Then came TAK. Asymmetric, somewhat heavier on CPU than FLAC, but compressed like Monkey's High (nearly by the tests performed then). TAK changed our perception of what was possible with an asymmetric codec.

Josh Coalson, the creator of FLAC, had a comparison of the codecs available then. This is the oldest web.archive.org version that has decoding times - when FROG had just become OptimFROG: http://web.archive.org/web/20021017022735/http://flac.sourceforge.net:80/comparison.html
It should be noted that WavPack's fast mode was faster at version 3.97, both in encoding and decoding, than early FLAC. You can see that -5 didn't encode particularly fast at the time, but FLAC was to improve. Note, FLAC and Shorten (and in part some RKAU mode) did exhibit this big asymmetry between encoding time and decoding time.
Fast forward to 2007: http://web.archive.org/web/20070823070902/http://flac.sourceforge.net/comparison.html

Now, what has happened since 2002? Except a few new ones?
* FLAC has become more efficient. Most recently also in the fastest encodings. But FLAC works as follows: try many possibilities and pick the best. None of them are heavy at decoding. And by trial and error one has found ways where FLAC can try fewer without having to do so much brute-forcing. You can put the reference encoder at work trying out > 1000 different parameter combinations (per frame) if you seriously want to see how low bang for the buck you can get.
* Among the "symmetric" codecs, both WavPack (the -x) and OptimFROG has gotten "extra encoding processing" which does some of the same: spend more effort on encoding without hurting decoding. But Monkey's has frozen its bitstream: given the signal and the mode (say "high"), the encoded bitstream is determined. Encode a CD with the newest Monkey's - it will be bit-identical to a 3.99 encode. TTA also has a bitstream determined uniquely by the audio - the only thing that could improve would be code optimization.
* We know more about compilers; build matters! https://hydrogenaud.io/index.php/topic,123025.msg1029768.html#msg1029768 .
* And CPU matters. When ktf recently switched his comparison studies from AMD to Intel, WavPack performance numbers suffered compared to FLAC. But meanwhile there was a test on Celeron, where all for sudden the fastest TAK mode would decode faster than FLAC.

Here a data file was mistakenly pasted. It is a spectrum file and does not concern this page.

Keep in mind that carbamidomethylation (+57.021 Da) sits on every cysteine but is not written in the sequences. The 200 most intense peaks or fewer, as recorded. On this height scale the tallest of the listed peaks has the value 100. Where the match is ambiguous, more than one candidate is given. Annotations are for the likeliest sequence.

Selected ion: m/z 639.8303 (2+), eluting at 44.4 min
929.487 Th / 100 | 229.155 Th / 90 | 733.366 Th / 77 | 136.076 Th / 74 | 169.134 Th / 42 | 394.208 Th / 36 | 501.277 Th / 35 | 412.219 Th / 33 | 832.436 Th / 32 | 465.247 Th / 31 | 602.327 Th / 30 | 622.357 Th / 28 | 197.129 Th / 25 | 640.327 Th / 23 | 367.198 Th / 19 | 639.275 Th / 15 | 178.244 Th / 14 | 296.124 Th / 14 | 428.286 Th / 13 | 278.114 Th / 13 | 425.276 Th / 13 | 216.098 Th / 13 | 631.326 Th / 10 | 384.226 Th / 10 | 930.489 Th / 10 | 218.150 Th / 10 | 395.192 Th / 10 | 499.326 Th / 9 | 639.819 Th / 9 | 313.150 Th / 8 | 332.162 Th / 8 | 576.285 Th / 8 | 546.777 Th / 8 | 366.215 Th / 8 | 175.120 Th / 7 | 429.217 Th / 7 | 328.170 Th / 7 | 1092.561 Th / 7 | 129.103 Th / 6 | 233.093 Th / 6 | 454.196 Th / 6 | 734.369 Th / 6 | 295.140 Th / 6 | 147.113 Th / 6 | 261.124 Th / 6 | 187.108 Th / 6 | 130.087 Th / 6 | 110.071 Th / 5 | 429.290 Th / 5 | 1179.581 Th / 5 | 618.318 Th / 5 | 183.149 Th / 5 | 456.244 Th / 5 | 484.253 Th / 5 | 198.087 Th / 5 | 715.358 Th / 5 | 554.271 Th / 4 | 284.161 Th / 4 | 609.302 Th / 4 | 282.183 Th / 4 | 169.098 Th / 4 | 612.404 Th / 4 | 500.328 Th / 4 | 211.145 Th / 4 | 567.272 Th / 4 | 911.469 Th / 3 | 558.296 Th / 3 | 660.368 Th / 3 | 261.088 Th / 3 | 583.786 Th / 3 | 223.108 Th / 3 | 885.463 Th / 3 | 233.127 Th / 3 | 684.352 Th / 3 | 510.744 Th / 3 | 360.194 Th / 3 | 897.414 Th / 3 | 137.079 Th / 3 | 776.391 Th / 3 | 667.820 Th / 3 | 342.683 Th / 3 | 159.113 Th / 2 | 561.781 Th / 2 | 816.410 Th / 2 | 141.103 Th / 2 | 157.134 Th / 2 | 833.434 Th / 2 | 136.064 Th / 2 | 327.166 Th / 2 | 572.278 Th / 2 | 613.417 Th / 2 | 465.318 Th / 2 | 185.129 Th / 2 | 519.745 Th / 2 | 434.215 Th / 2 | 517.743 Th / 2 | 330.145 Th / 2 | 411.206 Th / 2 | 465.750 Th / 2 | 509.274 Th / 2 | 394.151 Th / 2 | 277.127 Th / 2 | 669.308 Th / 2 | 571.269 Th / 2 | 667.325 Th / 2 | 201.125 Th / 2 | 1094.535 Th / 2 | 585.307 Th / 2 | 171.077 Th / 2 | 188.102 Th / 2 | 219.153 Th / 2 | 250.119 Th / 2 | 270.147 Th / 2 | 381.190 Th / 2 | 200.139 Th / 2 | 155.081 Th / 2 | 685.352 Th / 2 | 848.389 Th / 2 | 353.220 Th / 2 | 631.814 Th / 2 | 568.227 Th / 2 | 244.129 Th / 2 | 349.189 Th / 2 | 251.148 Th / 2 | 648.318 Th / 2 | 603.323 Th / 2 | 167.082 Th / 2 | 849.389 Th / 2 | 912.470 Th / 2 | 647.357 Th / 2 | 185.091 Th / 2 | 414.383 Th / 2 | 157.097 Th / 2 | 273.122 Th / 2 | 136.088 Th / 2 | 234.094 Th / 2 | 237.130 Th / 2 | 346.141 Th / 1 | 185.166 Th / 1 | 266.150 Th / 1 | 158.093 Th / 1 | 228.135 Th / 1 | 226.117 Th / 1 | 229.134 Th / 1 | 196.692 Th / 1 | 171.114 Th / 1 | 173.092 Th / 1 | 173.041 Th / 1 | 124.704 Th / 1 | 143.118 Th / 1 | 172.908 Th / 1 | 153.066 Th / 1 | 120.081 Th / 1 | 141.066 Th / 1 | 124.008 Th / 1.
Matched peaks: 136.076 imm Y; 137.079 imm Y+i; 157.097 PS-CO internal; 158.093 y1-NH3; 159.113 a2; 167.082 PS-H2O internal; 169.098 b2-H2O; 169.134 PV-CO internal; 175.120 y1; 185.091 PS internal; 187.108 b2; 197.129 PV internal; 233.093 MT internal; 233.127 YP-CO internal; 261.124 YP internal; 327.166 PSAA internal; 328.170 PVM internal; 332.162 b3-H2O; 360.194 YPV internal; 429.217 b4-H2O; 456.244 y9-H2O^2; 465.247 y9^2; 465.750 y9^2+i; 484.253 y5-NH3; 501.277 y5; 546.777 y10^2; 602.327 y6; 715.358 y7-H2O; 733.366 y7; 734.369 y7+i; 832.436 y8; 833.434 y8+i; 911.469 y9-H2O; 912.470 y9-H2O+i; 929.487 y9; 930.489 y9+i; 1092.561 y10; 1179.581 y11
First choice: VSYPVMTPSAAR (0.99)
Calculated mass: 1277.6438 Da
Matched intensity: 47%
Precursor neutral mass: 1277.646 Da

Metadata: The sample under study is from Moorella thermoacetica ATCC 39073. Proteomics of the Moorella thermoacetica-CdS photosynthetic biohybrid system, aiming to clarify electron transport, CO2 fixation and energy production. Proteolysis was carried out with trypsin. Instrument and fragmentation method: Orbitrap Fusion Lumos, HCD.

* High resolution audio has started messing up what we "knew" from typical CD audio. Especially since a lot of "high resolution" has very little content in the top octaves or the lowest bits.

Re: -h as the new default mode

Reply #36
flac -8 doesn't give me anything over -7 but is way slower .. Anyone else find that ?

Re: -h as the new default mode

Reply #37
Like, the difference between the rightmost two blue triangles in the upper diagram here? Quite a flat end of the graph.
http://audiograaf.nl/losslesstest/revision%206/Average%20of%20CDDA%20sources.pdf

The reason that -7 compresses better than -6 is that it allows for longer prediction. -7 and -8 are the same on that parameter, and that's why they decompress equally fast; see the virtually overlapping triangles in the lower chart.

Re: -h as the new default mode

Reply #38
I am in the middle of learning how the conversion between delta sigma modulation and pulse code modulation can be done. JRiver Media Center, one of the apps that helps in this case, enables you to do more mundane things like lossless encoding. In particular, at present (April 2024, version 32.0.42) it recommends to use not high, but normal mode with WavPack (as I do). Also, comrade @Porcus may be interested to know that for FLAC it recommends not -5 or -7, but -6.

• Join our efforts to make Helix MP3 encoder great again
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Re: -h as the new default mode

Reply #39
Don't read too much into these recommendations. Its not based on real-life data but on personal theories.
Like WV high was designed for low power devices to replace 'very high' which itself was reasonably fast.
Do they say anything for monkeys ?  I bet -c2000 is recommended even though way slower than  -hh of WV..
It can also be interpreted that wv 'fast'  of flac -4 are not recommended  , So why do these in the first place ! ??. Stupid.

Btw
I had a P3-550 pc years ago that handled all WV modes easily, all Monkey Audio modes except 'insane', Even moderate
optimfrog modes worked.

Re: -h as the new default mode

Reply #40
@Kraeved :
Old code snippets die hard - for example for Monkey's Audio (Ashland develops for JRiver), the last available chm help file had a screen where there was no "Insane", before it was removed as outdated in 2022 ...
And JRiver was first released in, *looks up*, 1998 - before FLAC.
FLAC -6? At 0.x , -6 was the default. Could have stuck.
Not recommending -hh? The WavPack manual still warns against it for legacy hardware players. There were some Rockbox'ed hardware players where -h would decode slower than Monkey's Fast, although -hh decodes lighter than any Monkey on desktop.